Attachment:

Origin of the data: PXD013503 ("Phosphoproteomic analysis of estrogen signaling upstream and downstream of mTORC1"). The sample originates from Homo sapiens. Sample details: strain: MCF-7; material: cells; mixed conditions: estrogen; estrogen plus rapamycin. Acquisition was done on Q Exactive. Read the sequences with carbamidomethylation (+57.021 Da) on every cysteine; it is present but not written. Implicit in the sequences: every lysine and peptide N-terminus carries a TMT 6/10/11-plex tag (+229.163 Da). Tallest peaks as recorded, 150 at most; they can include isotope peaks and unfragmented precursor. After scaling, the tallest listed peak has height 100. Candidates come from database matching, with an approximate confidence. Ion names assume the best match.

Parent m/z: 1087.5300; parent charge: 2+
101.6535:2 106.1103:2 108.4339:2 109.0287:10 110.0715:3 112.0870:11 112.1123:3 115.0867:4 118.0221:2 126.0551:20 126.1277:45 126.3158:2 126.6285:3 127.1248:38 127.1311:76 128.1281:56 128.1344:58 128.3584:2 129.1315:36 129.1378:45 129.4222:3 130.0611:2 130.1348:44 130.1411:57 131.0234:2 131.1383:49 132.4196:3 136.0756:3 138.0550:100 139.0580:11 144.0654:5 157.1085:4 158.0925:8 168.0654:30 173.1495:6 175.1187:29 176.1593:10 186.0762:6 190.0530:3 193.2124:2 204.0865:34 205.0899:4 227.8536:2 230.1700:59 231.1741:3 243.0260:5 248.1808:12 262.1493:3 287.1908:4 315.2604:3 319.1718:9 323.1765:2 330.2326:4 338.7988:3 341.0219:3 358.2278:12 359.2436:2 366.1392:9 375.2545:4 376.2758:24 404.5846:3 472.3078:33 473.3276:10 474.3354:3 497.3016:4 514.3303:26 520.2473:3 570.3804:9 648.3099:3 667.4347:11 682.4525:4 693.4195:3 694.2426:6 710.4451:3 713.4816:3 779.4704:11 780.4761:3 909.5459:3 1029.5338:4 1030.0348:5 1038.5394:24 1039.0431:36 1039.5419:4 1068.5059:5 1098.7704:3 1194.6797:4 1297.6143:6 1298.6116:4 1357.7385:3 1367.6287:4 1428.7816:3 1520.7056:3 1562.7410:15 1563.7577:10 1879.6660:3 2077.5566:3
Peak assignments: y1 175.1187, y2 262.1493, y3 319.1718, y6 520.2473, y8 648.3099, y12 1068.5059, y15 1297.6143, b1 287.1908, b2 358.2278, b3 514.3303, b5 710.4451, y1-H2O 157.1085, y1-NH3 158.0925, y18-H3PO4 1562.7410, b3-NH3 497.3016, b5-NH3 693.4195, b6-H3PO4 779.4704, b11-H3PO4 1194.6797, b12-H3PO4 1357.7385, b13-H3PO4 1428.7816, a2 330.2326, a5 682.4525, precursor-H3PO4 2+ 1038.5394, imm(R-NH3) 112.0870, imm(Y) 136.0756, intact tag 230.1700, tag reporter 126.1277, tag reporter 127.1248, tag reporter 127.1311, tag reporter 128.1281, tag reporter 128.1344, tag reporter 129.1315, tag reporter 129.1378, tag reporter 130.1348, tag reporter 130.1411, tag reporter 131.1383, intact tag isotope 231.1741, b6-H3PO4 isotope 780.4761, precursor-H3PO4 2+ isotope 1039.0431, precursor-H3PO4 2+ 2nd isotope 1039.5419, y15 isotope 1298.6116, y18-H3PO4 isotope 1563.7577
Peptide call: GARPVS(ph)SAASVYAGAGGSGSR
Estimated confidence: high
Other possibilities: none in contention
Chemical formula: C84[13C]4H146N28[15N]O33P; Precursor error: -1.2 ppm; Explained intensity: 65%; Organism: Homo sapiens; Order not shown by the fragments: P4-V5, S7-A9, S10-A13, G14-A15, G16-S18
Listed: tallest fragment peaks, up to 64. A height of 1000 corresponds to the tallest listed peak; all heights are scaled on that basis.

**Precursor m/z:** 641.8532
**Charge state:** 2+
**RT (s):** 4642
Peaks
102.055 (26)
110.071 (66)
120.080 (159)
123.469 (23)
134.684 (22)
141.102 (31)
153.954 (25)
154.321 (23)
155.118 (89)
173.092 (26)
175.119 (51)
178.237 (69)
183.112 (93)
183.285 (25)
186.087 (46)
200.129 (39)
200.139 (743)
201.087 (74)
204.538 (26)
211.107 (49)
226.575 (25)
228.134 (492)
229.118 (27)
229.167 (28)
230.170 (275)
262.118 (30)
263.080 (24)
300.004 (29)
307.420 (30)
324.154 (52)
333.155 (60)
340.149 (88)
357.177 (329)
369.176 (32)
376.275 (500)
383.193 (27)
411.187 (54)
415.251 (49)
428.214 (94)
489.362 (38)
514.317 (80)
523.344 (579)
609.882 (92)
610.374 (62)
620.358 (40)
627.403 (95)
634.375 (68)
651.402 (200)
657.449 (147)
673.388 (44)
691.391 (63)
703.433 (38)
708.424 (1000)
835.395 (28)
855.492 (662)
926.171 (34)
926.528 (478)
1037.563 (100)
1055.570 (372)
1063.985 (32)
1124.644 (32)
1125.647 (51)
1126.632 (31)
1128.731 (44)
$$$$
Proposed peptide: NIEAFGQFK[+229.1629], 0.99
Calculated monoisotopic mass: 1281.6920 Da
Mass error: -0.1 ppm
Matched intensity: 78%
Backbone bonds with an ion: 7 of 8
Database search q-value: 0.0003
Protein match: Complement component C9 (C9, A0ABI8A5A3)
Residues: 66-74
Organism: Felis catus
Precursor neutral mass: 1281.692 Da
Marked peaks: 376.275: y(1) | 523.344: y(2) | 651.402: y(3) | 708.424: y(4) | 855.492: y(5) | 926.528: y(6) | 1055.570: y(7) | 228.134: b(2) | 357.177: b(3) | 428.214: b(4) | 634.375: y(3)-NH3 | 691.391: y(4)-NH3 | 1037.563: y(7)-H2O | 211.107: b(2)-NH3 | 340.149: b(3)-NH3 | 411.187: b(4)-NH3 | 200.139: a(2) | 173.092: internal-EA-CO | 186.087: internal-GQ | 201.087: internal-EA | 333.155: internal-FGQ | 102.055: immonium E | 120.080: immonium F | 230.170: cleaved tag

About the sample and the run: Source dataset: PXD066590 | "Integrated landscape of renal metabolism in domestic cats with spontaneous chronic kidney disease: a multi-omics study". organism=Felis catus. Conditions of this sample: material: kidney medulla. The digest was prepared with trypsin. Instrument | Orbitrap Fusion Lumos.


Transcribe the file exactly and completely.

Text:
Origin of the data: PXD013503 ("Phosphoproteomic analysis of estrogen signaling upstream and downstream of mTORC1"). The sample originates from Homo sapiens. Sample details: strain: MCF-7; material: cells; mixed conditions: estrogen; estrogen plus rapamycin. Acquisition was done on Q Exactive. Read the sequences with carbamidomethylation (+57.021 Da) on every cysteine; it is present but not written. Implicit in the sequences: every lysine and peptide N-terminus carries a TMT 6/10/11-plex tag (+229.163 Da). Tallest peaks as recorded, 150 at most; they can include isotope peaks and unfragmented precursor. After scaling, the tallest listed peak has height 100. Candidates come from database matching, with an approximate confidence. Ion names assume the best match.

Parent m/z: 1087.5300; parent charge: 2+
101.6535:2 106.1103:2 108.4339:2 109.0287:10 110.0715:3 112.0870:11 112.1123:3 115.0867:4 118.0221:2 126.0551:20 126.1277:45 126.3158:2 126.6285:3 127.1248:38 127.1311:76 128.1281:56 128.1344:58 128.3584:2 129.1315:36 129.1378:45 129.4222:3 130.0611:2 130.1348:44 130.1411:57 131.0234:2 131.1383:49 132.4196:3 136.0756:3 138.0550:100 139.0580:11 144.0654:5 157.1085:4 158.0925:8 168.0654:30 173.1495:6 175.1187:29 176.1593:10 186.0762:6 190.0530:3 193.2124:2 204.0865:34 205.0899:4 227.8536:2 230.1700:59 231.1741:3 243.0260:5 248.1808:12 262.1493:3 287.1908:4 315.2604:3 319.1718:9 323.1765:2 330.2326:4 338.7988:3 341.0219:3 358.2278:12 359.2436:2 366.1392:9 375.2545:4 376.2758:24 404.5846:3 472.3078:33 473.3276:10 474.3354:3 497.3016:4 514.3303:26 520.2473:3 570.3804:9 648.3099:3 667.4347:11 682.4525:4 693.4195:3 694.2426:6 710.4451:3 713.4816:3 779.4704:11 780.4761:3 909.5459:3 1029.5338:4 1030.0348:5 1038.5394:24 1039.0431:36 1039.5419:4 1068.5059:5 1098.7704:3 1194.6797:4 1297.6143:6 1298.6116:4 1357.7385:3 1367.6287:4 1428.7816:3 1520.7056:3 1562.7410:15 1563.7577:10 1879.6660:3 2077.5566:3
Peak assignments: y1 175.1187, y2 262.1493, y3 319.1718, y6 520.2473, y8 648.3099, y12 1068.5059, y15 1297.6143, b1 287.1908, b2 358.2278, b3 514.3303, b5 710.4451, y1-H2O 157.1085, y1-NH3 158.0925, y18-H3PO4 1562.7410, b3-NH3 497.3016, b5-NH3 693.4195, b6-H3PO4 779.4704, b11-H3PO4 1194.6797, b12-H3PO4 1357.7385, b13-H3PO4 1428.7816, a2 330.2326, a5 682.4525, precursor-H3PO4 2+ 1038.5394, imm(R-NH3) 112.0870, imm(Y) 136.0756, intact tag 230.1700, tag reporter 126.1277, tag reporter 127.1248, tag reporter 127.1311, tag reporter 128.1281, tag reporter 128.1344, tag reporter 129.1315, tag reporter 129.1378, tag reporter 130.1348, tag reporter 130.1411, tag reporter 131.1383, intact tag isotope 231.1741, b6-H3PO4 isotope 780.4761, precursor-H3PO4 2+ isotope 1039.0431, precursor-H3PO4 2+ 2nd isotope 1039.5419, y15 isotope 1298.6116, y18-H3PO4 isotope 1563.7577
Peptide call: GARPVS(ph)SAASVYAGAGGSGSR
Estimated confidence: high
Other possibilities: none in contention
Chemical formula: C84[13C]4H146N28[15N]O33P; Precursor error: -1.2 ppm; Explained intensity: 65%; Organism: Homo sapiens; Order not shown by the fragments: P4-V5, S7-A9, S10-A13, G14-A15, G16-S18
Listed: tallest fragment peaks, up to 64. A height of 1000 corresponds to the tallest listed peak; all heights are scaled on that basis.

**Precursor m/z:** 641.8532
**Charge state:** 2+
**RT (s):** 4642
Peaks
102.055 (26)
110.071 (66)
120.080 (159)
123.469 (23)
134.684 (22)
141.102 (31)
153.954 (25)
154.321 (23)
155.118 (89)
173.092 (26)
175.119 (51)
178.237 (69)
183.112 (93)
183.285 (25)
186.087 (46)
200.129 (39)
200.139 (743)
201.087 (74)
204.538 (26)
211.107 (49)
226.575 (25)
228.134 (492)
229.118 (27)
229.167 (28)
230.170 (275)
262.118 (30)
263.080 (24)
300.004 (29)
307.420 (30)
324.154 (52)
333.155 (60)
340.149 (88)
357.177 (329)
369.176 (32)
376.275 (500)
383.193 (27)
411.187 (54)
415.251 (49)
428.214 (94)
489.362 (38)
514.317 (80)
523.344 (579)
609.882 (92)
610.374 (62)
620.358 (40)
627.403 (95)
634.375 (68)
651.402 (200)
657.449 (147)
673.388 (44)
691.391 (63)
703.433 (38)
708.424 (1000)
835.395 (28)
855.492 (662)
926.171 (34)
926.528 (478)
1037.563 (100)
1055.570 (372)
1063.985 (32)
1124.644 (32)
1125.647 (51)
1126.632 (31)
1128.731 (44)
$$$$
Proposed peptide: NIEAFGQFK[+229.1629], 0.99
Calculated monoisotopic mass: 1281.6920 Da
Mass error: -0.1 ppm
Matched intensity: 78%
Backbone bonds with an ion: 7 of 8
Database search q-value: 0.0003
Protein match: Complement component C9 (C9, A0ABI8A5A3)
Residues: 66-74
Organism: Felis catus
Precursor neutral mass: 1281.692 Da
Marked peaks: 376.275: y(1) | 523.344: y(2) | 651.402: y(3) | 708.424: y(4) | 855.492: y(5) | 926.528: y(6) | 1055.570: y(7) | 228.134: b(2) | 357.177: b(3) | 428.214: b(4) | 634.375: y(3)-NH3 | 691.391: y(4)-NH3 | 1037.563: y(7)-H2O | 211.107: b(2)-NH3 | 340.149: b(3)-NH3 | 411.187: b(4)-NH3 | 200.139: a(2) | 173.092: internal-EA-CO | 186.087: internal-GQ | 201.087: internal-EA | 333.155: internal-FGQ | 102.055: immonium E | 120.080: immonium F | 230.170: cleaved tag

About the sample and the run: Source dataset: PXD066590 | "Integrated landscape of renal metabolism in domestic cats with spontaneous chronic kidney disease: a multi-omics study". organism=Felis catus. Conditions of this sample: material: kidney medulla. The digest was prepared with trypsin. Instrument | Orbitrap Fusion Lumos.